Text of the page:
Keyboard shortcuts

Two useful keyboard shortcuts for Firefox

These are very old news (I’m sure), but I’ve just stumbled upon two useful keyboard shortcuts for Firefox.

  • ⌘ + L — jump to and select (ready for overtyping) the contents of the location box.
  • ⌘ + K — jump to and select (ready for overtyping) the contents of the search box.

In other words, you don’t need to reach for the mouse when typing a new URL or searching for something. I’m sure everyone’s been using these for ages, but they’re a revelation to me…

Update: Thanks to Mark for pointing out that ⌘ + L also works in Safari — but ⌘ + K doesn’t…

Move windows around on a Mac with keyboard shortcuts and SizeUp

20090608spaces-11-1Some utilities fill their niche so well that they quickly become an indispensable part of your daily computer use and SizeUp is one program that falls into that category for me.

The concept is simple enough — this tiny program (4.1Mb) lets you resize and position windows on the Mac OS Desktop using keyboard shortcuts — and some new features added by its most recent update prompted me to write a bit about it. (more…)

Keyboard shortcuts for rating iTunes songs

20090413picture-5I’m on the hunt for a good Mac to-do list/GTD manager and while I’ve yet to settle on one of the multitude that are available, the search did lead me to a handy utility I’ve been looking for for ages. It’s called I Love Stars and it puts an iTunes star rating tool in the menu bar so you can rate songs as they’re being played without going into iTunes. Better still, you can assign keyboard shortcuts that work in any application — something I’ve had zero success with using Mac OS X’s own keyboard shortcut feature. (more…)

How to swap left and right speaker output in Mac OS X

My MacBook is set up as a desktop computer — it’s plugged into a Dell 22in LCD monitor (E228WFP) and sits on a fabulous Rain Design mStand so that I can use its screen as a second monitor. I have a pair of Logitech speakers plugged into the MacBook’s headphone socket, but since the MacBook sits on the left of my desk and the headphone socket is on the left of the MacBook, the (short) audio cable that runs to the right speaker is stretched rather tightly.

A simple 3.5mm male to 3.5mm female speaker cable would solve this, but I already have enough cables behind my desk, so I figured that it wold be easier to simply swap the speakers around so that the right one was nearer the MacBook. This would also reverse the speakers’ stereo image, of course, so I’d also need to swap the L-R speaker assignments in Mac OS X. Is such a thing possible? Fortunately, yes — here’s how. (more…)

How to sync an iPhone with two computers

apple-iphoneUnless you’re using over-the-air Microsoft Exchange syncing with your iPhone (via Google Mobile Sync, NuevaSync or a corporate Exchange server), you’re probably keeping its contact and calendar information in sync with Outlook or iCal using iTunes.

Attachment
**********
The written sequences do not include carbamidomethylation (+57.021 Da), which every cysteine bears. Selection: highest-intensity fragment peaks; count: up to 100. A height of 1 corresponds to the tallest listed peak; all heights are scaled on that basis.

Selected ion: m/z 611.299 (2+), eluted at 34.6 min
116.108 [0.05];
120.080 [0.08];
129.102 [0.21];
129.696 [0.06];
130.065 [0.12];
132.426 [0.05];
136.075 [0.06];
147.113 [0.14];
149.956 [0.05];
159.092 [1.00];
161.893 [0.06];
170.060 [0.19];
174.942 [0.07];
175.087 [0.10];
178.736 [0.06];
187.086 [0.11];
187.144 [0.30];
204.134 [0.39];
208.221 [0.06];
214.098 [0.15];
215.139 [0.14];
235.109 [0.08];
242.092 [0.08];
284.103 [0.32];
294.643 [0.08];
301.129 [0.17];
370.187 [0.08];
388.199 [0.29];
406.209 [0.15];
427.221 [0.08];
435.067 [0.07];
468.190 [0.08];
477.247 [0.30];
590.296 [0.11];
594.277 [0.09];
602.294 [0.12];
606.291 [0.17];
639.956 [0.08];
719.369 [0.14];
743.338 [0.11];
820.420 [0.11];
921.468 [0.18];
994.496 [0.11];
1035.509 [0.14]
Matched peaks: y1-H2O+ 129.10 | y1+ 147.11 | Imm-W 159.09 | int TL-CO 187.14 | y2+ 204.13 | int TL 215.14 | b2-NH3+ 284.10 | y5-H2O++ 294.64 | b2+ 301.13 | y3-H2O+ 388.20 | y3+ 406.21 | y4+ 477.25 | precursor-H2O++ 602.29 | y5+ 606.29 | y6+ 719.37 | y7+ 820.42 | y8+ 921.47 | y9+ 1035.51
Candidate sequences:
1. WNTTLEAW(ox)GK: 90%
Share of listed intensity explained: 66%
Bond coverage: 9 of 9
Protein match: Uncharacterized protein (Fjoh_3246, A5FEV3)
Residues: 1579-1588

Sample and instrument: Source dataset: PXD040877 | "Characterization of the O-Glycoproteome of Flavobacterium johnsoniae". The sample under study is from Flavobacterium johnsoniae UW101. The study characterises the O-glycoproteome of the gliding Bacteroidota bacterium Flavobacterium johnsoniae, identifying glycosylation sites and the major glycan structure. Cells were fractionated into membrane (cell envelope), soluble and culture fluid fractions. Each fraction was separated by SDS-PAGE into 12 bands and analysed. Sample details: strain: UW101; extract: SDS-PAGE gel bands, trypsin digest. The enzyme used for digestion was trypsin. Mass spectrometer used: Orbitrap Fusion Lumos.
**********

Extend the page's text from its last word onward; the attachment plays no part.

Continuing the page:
This works well enough, but what if your calendar and contact data is stored one computer (at the office, say) and your iTunes library is stored on another (maybe at home)? Try plugging the iPhone into both and you’ll quickly discover that iTunes is fond of erasing the data put in place by the other iTunes on every sync.

Fortunately, you can successfully synchronise an iPhone or iPod Touch with iTunes on two separate computers — here’s how. (more…)

Custom keyboard shortcuts in Firefox for Mac OS are broken

picture-8I complained at length about keyboard shortcut inconsistencies in Mac OS X the other day — an OS that’s supposedly ultra-consistent — but it appears that the Apple isn’t wholly to blame. I singled out Firefox and NeoOffice as particular offenders (largely because as a new-ish Mac user, they’re the two apps I use the most), but I have now found an explanation for Firefox’s keyboard shortcut misbehaviour. (more…)

How to enable hibernate mode on a Mac

SmartSleep.prefPaneUnlike Windows, Mac OS doesn’t offer a hibernate or deep sleep mode – selecting Sleep from the Apple menu just puts a Mac into a low-power state (suspend to RAM) that, while quick to resume, still keeps the contents of memory in memory.

This isn’t much of a problem on a desktop Mac that’s plugged into the mains, but it is a problem for MacBooks that are being used on battery power.

A MacBook in sleep mode still draws power, which means if you close the lid (the standard way to trigger sleep mode on a MacBook) and put an unplugged MacBook aside for a few days, you may come back to a flat battery.

As it turns out, more recent MacBooks do actually enter a hybrid sleep mode when you close the lid. Apple calls it Safe Sleep (much like that used in Windows Vista) and the contents of memory are written to disk before the MacBook enters its low-power sleep state. This is an insurance policy for those times when leave a MacBook in sleep mode away from the mains until the battery runs flat. When you power on, the MacBook will still resume to where you left it, but it will take a little longer as it’s restoring data from disk rather than RAM.

So, if Mac OS already has a hibernate mode, why can’t it be activated manually? Well, it can… (more…)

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